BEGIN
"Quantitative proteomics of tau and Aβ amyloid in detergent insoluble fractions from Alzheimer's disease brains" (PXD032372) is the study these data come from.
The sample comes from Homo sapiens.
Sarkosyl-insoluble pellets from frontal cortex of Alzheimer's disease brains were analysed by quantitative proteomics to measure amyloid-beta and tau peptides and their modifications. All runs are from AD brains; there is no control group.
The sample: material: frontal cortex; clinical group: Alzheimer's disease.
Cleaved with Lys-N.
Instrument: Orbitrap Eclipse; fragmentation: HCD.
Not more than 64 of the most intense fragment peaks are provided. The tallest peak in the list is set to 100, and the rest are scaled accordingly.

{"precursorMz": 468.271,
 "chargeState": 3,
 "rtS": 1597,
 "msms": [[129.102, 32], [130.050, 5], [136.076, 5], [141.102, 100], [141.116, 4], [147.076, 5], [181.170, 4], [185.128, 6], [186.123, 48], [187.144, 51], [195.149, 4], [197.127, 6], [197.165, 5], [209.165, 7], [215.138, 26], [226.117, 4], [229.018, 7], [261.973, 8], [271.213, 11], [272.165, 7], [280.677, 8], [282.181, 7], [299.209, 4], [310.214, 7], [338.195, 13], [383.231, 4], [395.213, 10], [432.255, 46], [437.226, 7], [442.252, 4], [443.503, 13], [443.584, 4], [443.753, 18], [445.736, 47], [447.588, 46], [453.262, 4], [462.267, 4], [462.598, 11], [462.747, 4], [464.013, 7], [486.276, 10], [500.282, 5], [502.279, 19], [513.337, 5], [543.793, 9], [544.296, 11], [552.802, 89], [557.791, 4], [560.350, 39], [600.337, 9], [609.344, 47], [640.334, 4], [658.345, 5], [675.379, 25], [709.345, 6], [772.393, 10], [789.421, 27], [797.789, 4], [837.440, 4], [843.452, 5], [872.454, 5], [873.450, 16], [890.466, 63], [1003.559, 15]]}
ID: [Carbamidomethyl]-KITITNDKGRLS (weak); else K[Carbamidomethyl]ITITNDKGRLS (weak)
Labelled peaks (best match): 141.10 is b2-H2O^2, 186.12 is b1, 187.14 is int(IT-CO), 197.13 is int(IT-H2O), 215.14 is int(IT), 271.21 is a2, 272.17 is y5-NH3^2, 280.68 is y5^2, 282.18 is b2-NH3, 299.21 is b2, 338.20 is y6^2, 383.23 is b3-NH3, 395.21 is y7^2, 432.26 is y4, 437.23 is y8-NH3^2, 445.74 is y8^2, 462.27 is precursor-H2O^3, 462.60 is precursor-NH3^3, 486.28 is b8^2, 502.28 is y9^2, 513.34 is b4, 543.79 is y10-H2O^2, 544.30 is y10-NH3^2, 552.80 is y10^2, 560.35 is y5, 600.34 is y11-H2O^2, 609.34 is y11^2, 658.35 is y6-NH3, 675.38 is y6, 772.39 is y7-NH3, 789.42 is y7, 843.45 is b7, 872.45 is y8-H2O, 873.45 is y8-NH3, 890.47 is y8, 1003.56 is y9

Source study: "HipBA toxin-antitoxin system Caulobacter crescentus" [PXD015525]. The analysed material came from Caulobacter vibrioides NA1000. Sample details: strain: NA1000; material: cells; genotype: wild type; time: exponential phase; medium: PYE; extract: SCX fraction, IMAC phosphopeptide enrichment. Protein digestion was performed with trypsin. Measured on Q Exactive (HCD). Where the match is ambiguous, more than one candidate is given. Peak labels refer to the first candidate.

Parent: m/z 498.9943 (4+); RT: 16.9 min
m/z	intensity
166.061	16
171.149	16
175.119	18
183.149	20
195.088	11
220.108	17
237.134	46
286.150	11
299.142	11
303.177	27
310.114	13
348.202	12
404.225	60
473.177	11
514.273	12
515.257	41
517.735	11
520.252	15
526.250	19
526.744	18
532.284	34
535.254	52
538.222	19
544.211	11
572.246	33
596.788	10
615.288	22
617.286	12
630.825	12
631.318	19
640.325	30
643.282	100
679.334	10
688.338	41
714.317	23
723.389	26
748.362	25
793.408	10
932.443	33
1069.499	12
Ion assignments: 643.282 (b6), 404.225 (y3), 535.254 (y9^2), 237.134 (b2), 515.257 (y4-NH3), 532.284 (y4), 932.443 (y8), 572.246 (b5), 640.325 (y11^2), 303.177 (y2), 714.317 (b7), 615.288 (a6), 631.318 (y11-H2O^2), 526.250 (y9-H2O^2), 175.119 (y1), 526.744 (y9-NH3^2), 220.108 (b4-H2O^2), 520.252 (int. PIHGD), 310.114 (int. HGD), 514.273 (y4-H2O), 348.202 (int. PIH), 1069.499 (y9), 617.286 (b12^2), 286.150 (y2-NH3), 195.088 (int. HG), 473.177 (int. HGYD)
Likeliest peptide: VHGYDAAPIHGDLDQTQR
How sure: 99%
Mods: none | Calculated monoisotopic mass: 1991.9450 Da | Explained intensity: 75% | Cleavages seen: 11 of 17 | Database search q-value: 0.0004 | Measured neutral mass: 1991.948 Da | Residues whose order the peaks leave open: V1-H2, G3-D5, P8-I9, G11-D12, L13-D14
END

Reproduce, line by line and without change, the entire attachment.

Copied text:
"Quantitative proteomics of tau and Aβ amyloid in detergent insoluble fractions from Alzheimer's disease brains" (PXD032372) is the study these data come from.
The sample comes from Homo sapiens.
Sarkosyl-insoluble pellets from frontal cortex of Alzheimer's disease brains were analysed by quantitative proteomics to measure amyloid-beta and tau peptides and their modifications. All runs are from AD brains; there is no control group.
The sample: material: frontal cortex; clinical group: Alzheimer's disease.
Cleaved with Lys-N.
Instrument: Orbitrap Eclipse; fragmentation: HCD.
Not more than 64 of the most intense fragment peaks are provided. The tallest peak in the list is set to 100, and the rest are scaled accordingly.

{"precursorMz": 468.271,
 "chargeState": 3,
 "rtS": 1597,
 "msms": [[129.102, 32], [130.050, 5], [136.076, 5], [141.102, 100], [141.116, 4], [147.076, 5], [181.170, 4], [185.128, 6], [186.123, 48], [187.144, 51], [195.149, 4], [197.127, 6], [197.165, 5], [209.165, 7], [215.138, 26], [226.117, 4], [229.018, 7], [261.973, 8], [271.213, 11], [272.165, 7], [280.677, 8], [282.181, 7], [299.209, 4], [310.214, 7], [338.195, 13], [383.231, 4], [395.213, 10], [432.255, 46], [437.226, 7], [442.252, 4], [443.503, 13], [443.584, 4], [443.753, 18], [445.736, 47], [447.588, 46], [453.262, 4], [462.267, 4], [462.598, 11], [462.747, 4], [464.013, 7], [486.276, 10], [500.282, 5], [502.279, 19], [513.337, 5], [543.793, 9], [544.296, 11], [552.802, 89], [557.791, 4], [560.350, 39], [600.337, 9], [609.344, 47], [640.334, 4], [658.345, 5], [675.379, 25], [709.345, 6], [772.393, 10], [789.421, 27], [797.789, 4], [837.440, 4], [843.452, 5], [872.454, 5], [873.450, 16], [890.466, 63], [1003.559, 15]]}
ID: [Carbamidomethyl]-KITITNDKGRLS (weak); else K[Carbamidomethyl]ITITNDKGRLS (weak)
Labelled peaks (best match): 141.10 is b2-H2O^2, 186.12 is b1, 187.14 is int(IT-CO), 197.13 is int(IT-H2O), 215.14 is int(IT), 271.21 is a2, 272.17 is y5-NH3^2, 280.68 is y5^2, 282.18 is b2-NH3, 299.21 is b2, 338.20 is y6^2, 383.23 is b3-NH3, 395.21 is y7^2, 432.26 is y4, 437.23 is y8-NH3^2, 445.74 is y8^2, 462.27 is precursor-H2O^3, 462.60 is precursor-NH3^3, 486.28 is b8^2, 502.28 is y9^2, 513.34 is b4, 543.79 is y10-H2O^2, 544.30 is y10-NH3^2, 552.80 is y10^2, 560.35 is y5, 600.34 is y11-H2O^2, 609.34 is y11^2, 658.35 is y6-NH3, 675.38 is y6, 772.39 is y7-NH3, 789.42 is y7, 843.45 is b7, 872.45 is y8-H2O, 873.45 is y8-NH3, 890.47 is y8, 1003.56 is y9

Source study: "HipBA toxin-antitoxin system Caulobacter crescentus" [PXD015525]. The analysed material came from Caulobacter vibrioides NA1000. Sample details: strain: NA1000; material: cells; genotype: wild type; time: exponential phase; medium: PYE; extract: SCX fraction, IMAC phosphopeptide enrichment. Protein digestion was performed with trypsin. Measured on Q Exactive (HCD). Where the match is ambiguous, more than one candidate is given. Peak labels refer to the first candidate.

Parent: m/z 498.9943 (4+); RT: 16.9 min
m/z	intensity
166.061	16
171.149	16
175.119	18
183.149	20
195.088	11
220.108	17
237.134	46
286.150	11
299.142	11
303.177	27
310.114	13
348.202	12
404.225	60
473.177	11
514.273	12
515.257	41
517.735	11
520.252	15
526.250	19
526.744	18
532.284	34
535.254	52
538.222	19
544.211	11
572.246	33
596.788	10
615.288	22
617.286	12
630.825	12
631.318	19
640.325	30
643.282	100
679.334	10
688.338	41
714.317	23
723.389	26
748.362	25
793.408	10
932.443	33
1069.499	12
Ion assignments: 643.282 (b6), 404.225 (y3), 535.254 (y9^2), 237.134 (b2), 515.257 (y4-NH3), 532.284 (y4), 932.443 (y8), 572.246 (b5), 640.325 (y11^2), 303.177 (y2), 714.317 (b7), 615.288 (a6), 631.318 (y11-H2O^2), 526.250 (y9-H2O^2), 175.119 (y1), 526.744 (y9-NH3^2), 220.108 (b4-H2O^2), 520.252 (int. PIHGD), 310.114 (int. HGD), 514.273 (y4-H2O), 348.202 (int. PIH), 1069.499 (y9), 617.286 (b12^2), 286.150 (y2-NH3), 195.088 (int. HG), 473.177 (int. HGYD)
Likeliest peptide: VHGYDAAPIHGDLDQTQR
How sure: 99%
Mods: none | Calculated monoisotopic mass: 1991.9450 Da | Explained intensity: 75% | Cleavages seen: 11 of 17 | Database search q-value: 0.0004 | Measured neutral mass: 1991.948 Da | Residues whose order the peaks leave open: V1-H2, G3-D5, P8-I9, G11-D12, L13-D14